Ledit RenArt Experiment brings a musical montage associating video and art with powerful messages spoken through music.
By Ellen Eldridge
I submit that every time I write “I don’t usually like political music” something comes along to make me feel like a hypocrite. While I maintain that I really don’t care for most people’s opinions on popular, trending subjects, what I do care about, especially within the scope of Target Audience Magazine, is the idea of combining ideas to inspire artistically.
To that end, the Ledit RenArt Experiment brings a musical montage associating video and art with powerful messages spoken through music. The website starts with a simple explanation:
The Ledit RenArt project consists in a politically engaged art venture with main motive being bringing back interest into sociopolitical subjects through art and entertainment. It consisted primarily into an original bass and percussion oriented electronic punk-rock music venue mixed with samples of political figures or other spoken or sound audio bits.
The combination of political activism, art and music drew my attention to this project, but describing it further becomes more intricate. Deciphering the intentions is par for the course. This is a project that commands attention not because it sounds catchy and has danceable beats but because it brings elements of art to the forefront.
The Protagandists EP spiraled out of ideas revolving around the 2012 presidential election. As it turned out, the whole project collided with Tribus: This is War that will be released on Amazon this August. Ramos describes this project as a return to “what I started in 2003 when trying to scribe the events that took place in New York. You could see me as some historian, if you’d like. I was also creating along the late actualities in Russia, here, in Québec and in the States.”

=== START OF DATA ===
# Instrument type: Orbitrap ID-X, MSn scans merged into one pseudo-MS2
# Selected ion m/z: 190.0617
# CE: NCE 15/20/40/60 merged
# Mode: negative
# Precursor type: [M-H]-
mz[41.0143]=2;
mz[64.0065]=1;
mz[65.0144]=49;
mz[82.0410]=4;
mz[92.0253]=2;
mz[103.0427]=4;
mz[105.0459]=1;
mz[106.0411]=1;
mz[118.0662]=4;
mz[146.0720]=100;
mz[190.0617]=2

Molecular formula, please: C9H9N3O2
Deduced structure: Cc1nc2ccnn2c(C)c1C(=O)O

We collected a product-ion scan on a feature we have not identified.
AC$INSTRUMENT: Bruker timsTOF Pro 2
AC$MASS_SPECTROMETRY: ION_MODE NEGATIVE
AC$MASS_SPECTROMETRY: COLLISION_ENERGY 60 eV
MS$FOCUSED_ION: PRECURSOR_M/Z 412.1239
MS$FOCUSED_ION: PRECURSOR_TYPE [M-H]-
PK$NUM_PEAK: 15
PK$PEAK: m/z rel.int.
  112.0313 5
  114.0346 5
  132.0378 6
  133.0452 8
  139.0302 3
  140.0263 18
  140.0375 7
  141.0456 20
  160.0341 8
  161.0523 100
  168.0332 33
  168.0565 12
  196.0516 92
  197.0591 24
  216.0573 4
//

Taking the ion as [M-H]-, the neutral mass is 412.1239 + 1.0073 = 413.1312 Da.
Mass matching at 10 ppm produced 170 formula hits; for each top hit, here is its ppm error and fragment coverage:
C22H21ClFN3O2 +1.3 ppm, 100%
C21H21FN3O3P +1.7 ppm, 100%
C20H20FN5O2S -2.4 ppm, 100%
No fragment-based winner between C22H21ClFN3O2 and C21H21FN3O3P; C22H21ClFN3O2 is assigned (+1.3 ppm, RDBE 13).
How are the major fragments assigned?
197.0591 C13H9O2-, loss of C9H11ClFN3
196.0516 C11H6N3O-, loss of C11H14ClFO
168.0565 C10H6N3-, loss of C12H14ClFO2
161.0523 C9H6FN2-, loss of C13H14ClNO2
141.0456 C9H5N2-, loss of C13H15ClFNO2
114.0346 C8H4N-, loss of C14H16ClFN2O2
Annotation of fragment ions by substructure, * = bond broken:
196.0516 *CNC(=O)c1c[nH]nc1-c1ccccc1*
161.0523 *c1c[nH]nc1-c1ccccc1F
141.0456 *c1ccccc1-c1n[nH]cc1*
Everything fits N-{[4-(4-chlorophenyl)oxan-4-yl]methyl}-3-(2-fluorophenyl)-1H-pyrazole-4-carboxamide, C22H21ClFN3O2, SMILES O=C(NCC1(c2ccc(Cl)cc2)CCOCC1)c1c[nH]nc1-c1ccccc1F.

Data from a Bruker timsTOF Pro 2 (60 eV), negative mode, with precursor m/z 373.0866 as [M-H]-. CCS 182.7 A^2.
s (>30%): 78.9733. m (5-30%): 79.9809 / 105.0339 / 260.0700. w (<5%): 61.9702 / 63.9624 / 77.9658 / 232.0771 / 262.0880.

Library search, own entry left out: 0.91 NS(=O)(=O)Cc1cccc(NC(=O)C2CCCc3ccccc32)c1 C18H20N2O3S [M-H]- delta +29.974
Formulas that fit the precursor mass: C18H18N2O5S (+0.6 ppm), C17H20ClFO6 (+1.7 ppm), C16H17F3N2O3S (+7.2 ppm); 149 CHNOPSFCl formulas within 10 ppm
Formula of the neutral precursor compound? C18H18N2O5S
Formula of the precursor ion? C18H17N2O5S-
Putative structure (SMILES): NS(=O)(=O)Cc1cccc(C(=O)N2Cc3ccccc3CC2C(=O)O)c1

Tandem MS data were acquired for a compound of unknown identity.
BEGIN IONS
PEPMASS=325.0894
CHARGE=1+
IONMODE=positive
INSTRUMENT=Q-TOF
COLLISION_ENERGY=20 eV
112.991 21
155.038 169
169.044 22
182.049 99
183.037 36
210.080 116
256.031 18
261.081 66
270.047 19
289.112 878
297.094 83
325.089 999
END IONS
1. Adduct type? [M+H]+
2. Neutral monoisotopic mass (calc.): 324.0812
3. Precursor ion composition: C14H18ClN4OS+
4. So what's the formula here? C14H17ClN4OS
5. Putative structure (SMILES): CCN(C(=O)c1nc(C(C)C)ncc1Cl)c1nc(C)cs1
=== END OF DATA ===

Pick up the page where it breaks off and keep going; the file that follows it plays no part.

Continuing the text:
Again, what I want to appreciate is the effect of collaboration. Take the politics as you will, but immerse yourself in the idea that art, music and video combine to create a community for fans and artists. Rafael-Alexandre Ramos is an educated man with degrees in film production and liberal arts, as well as political science and communication.
Ramos plays drums, bass, does his own recording, editing and marketing. He says he has learned “that if you want to stick to your idea, you’re pretty alone in this world: politics and business make a strange couple. But that’s independence and whoever tells me he can drive a Ferrari but not a Lada will have to convince the Ledit RenArt into accepting him in his ranks.”
Ramos describes his thought process on the Protagandists tracks:
“Boy Cry Wolf” appeared in the very beginning of the republican’s race into choosing their presidential candidate. The question was, “who is Ron Paul and why is the media hiding and from whom?” Then appeared “Faith,” not a portrait of President Barack Obama, but of the hopes he left behind since 2008.
“Ratcity” (embedded above) came to me as a response to the anonymous activities, as terror was getting everybody’s mind; the “Aframery Poets” consisted of an attempt to unify the North American continent against hatred and the Protagandists were shed upon the web into encouraging the new generation to live a beautiful youth, made out of possibilities, understanding and maturity for America. As for “Fair Welcome,” it is the ghost of Isaac Asimov, one of the greatest philosophers of our time.